My research focuses on spectroscopy of exotic nuclei far from stability. Unstable nuclei with unusual proton-to-neutron ratios, called as “exotic nuclei”, often exhibit surprising phenomena such as nuclear halo and shape coexistence, presenting important challenges for our understanding of atomic nuclei. The goal of present-day nuclear physics is to establish the unified understanding of nuclear structure for stable and exotic nuclei. New experimental results with rare isotope beams serve as vigorous tests for modern nuclear theories, as well as providing answers to questions concerning the nature of neutron stars and the origin of the elements in the Universe. Nuclear structure information can also be used to test fundamental symmetries that describe the weak and strong forces in nature.
At NSCL, my group performs in-beam gamma and particle spectroscopy with rare isotope beams, with a current focus on lifetime measurements of nuclear excited states. Lifetimes of bound excited states are directly related to transition probabilities between the states, which provide sensitive probes for anomalies in the structure of exotic nuclei. For unbound levels, lifetimes can be associated with the energy uncertainties to be measured as the resonance widths, which play important roles in the stability of extreme quantum systems as well as in nuclear reaction rates of astrophysical interest.
Recently, a new plunger device TRIPLEX (TRIple PLunger for EXotic beams, Fig.1) dedicated for the recoil-distance Doppler-shift measurements has been developed. The device uses three thin metal foils separated by very precise distances. In this approach, Coulomb excitation or knockout reactions are used to populate excited states in exotic, projectile-like reaction residues that decay in flight after traveling a distance related to its lifetime. Two degraders are positioned downstream of the target to reduce the velocity of the ion. As a consequence, gamma-rays emitted behind each foil have different Doppler shifts. The lifetime of the state can be determined using relative gamma-ray yields measured at different foil separations. As an example, a result from recent GRETINA campaign experiment on 74Kr is shown in Fig.2. In 74Kr, a strong competition between prolate and oblate shapes has been suggested, and lifetime information obtained from the spectrum confirms this exotic nature of 74Kr.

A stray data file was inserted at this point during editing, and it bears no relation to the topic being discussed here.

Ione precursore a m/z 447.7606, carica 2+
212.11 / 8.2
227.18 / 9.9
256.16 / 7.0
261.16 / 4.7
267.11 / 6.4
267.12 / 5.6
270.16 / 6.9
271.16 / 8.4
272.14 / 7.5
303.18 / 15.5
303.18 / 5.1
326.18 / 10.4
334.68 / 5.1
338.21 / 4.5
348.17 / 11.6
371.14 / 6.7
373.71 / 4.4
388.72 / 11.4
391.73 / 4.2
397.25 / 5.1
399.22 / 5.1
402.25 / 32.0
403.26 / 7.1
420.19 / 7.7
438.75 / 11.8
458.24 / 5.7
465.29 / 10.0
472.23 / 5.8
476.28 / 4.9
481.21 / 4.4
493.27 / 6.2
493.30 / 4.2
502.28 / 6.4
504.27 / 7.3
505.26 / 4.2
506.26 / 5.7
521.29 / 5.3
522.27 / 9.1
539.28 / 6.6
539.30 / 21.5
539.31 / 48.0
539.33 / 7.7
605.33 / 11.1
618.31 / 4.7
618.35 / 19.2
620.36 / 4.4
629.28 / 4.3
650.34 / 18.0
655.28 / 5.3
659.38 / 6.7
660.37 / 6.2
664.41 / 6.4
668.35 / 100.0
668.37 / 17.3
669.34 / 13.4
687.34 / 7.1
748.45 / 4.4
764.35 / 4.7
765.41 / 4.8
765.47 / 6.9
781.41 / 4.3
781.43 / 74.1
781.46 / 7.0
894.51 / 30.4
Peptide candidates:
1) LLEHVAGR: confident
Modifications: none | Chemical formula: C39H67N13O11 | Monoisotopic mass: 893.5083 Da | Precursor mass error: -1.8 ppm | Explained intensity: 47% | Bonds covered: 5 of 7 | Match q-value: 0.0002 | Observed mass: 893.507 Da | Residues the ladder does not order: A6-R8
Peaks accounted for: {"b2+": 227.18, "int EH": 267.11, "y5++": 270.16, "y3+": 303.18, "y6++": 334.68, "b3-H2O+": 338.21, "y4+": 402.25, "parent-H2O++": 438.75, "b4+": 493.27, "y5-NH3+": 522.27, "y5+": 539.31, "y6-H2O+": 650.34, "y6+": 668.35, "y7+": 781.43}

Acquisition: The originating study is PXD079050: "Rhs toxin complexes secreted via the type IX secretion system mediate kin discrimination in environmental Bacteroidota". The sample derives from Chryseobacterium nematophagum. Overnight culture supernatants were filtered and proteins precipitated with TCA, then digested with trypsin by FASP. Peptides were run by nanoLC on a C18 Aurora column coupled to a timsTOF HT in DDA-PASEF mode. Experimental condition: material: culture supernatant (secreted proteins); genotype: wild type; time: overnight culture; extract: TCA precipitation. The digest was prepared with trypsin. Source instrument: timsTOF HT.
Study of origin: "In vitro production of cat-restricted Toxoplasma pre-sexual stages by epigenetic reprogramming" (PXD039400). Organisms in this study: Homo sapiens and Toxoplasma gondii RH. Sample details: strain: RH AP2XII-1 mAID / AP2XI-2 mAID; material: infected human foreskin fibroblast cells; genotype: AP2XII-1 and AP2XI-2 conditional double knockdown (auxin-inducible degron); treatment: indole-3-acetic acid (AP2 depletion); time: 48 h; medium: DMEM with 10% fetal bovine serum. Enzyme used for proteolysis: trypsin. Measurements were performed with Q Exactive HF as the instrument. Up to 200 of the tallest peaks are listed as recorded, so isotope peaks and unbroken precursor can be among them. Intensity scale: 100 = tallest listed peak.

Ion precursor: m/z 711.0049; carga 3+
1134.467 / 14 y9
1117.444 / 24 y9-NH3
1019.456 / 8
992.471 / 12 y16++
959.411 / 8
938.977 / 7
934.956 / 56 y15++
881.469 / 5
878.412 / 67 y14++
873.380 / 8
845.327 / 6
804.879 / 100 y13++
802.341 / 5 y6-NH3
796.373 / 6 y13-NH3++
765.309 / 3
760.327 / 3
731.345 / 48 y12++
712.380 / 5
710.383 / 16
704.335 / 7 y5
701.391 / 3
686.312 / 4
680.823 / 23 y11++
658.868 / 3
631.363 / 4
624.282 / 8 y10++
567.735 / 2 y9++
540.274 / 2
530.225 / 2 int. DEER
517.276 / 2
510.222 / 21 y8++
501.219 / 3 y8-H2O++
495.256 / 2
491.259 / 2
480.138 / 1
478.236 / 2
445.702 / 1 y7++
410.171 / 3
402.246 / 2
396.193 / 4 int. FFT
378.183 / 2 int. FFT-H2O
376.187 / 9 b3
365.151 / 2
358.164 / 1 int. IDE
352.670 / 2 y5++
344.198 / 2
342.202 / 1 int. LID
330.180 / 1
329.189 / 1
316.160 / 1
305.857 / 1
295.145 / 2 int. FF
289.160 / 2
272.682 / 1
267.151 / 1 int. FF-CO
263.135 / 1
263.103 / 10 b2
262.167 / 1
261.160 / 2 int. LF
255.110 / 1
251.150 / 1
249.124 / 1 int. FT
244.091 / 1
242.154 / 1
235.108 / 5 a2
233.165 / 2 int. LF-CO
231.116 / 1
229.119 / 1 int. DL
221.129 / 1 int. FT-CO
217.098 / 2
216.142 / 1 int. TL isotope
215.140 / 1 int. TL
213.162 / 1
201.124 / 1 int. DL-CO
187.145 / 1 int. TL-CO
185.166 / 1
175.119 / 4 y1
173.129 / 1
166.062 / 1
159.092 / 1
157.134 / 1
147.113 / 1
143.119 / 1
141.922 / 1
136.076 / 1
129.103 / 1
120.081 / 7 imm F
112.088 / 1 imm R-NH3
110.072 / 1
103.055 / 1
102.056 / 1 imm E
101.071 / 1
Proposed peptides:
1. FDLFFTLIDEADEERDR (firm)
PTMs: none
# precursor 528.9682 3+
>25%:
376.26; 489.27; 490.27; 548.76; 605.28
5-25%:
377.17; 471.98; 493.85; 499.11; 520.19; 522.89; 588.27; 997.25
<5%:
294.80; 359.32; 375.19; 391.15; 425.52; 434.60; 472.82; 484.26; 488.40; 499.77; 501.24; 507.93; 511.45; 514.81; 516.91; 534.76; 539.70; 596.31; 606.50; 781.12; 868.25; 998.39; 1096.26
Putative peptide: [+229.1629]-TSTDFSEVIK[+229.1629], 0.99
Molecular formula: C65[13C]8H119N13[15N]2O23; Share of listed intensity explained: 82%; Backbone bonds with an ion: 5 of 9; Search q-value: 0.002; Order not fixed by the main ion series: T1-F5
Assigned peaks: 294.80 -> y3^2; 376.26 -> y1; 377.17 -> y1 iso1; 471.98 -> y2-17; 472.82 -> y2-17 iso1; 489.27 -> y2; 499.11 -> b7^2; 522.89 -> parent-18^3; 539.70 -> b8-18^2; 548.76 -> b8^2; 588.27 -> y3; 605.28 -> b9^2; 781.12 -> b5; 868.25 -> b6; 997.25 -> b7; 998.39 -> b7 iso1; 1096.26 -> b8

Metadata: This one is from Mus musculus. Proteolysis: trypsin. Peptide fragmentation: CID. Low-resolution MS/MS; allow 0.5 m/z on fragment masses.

Magnetic response of the halo nucleus 19C studied via lifetime measurement” K.Whitmore, D.Smalley, H.Iwasaki et al., Phys. Rev. C 91, 041303(R) (2015).
Evolution of collectivity in 72Kr; evidence for rapid shape transition” H.Iwasaki, A.Lemasson, et al., Phys. Rev. Lett. 112, 142502 (2014)
Enhanced Quadropole Collectivity at N=40: The Case of Neutron-Rich Fe Isotopes" W. Rother, A. Dewald, H. Iwasaki et al., Phys. Rev. Lett. 106, 022502 (2011)
Breakdown of the Z=8 Shell Closure in Unbound 12O and its Mirror Symmetry”, D.Suzuki, H.Iwasaki et al., Phys. Rev. Lett. 103, 152503 (2009)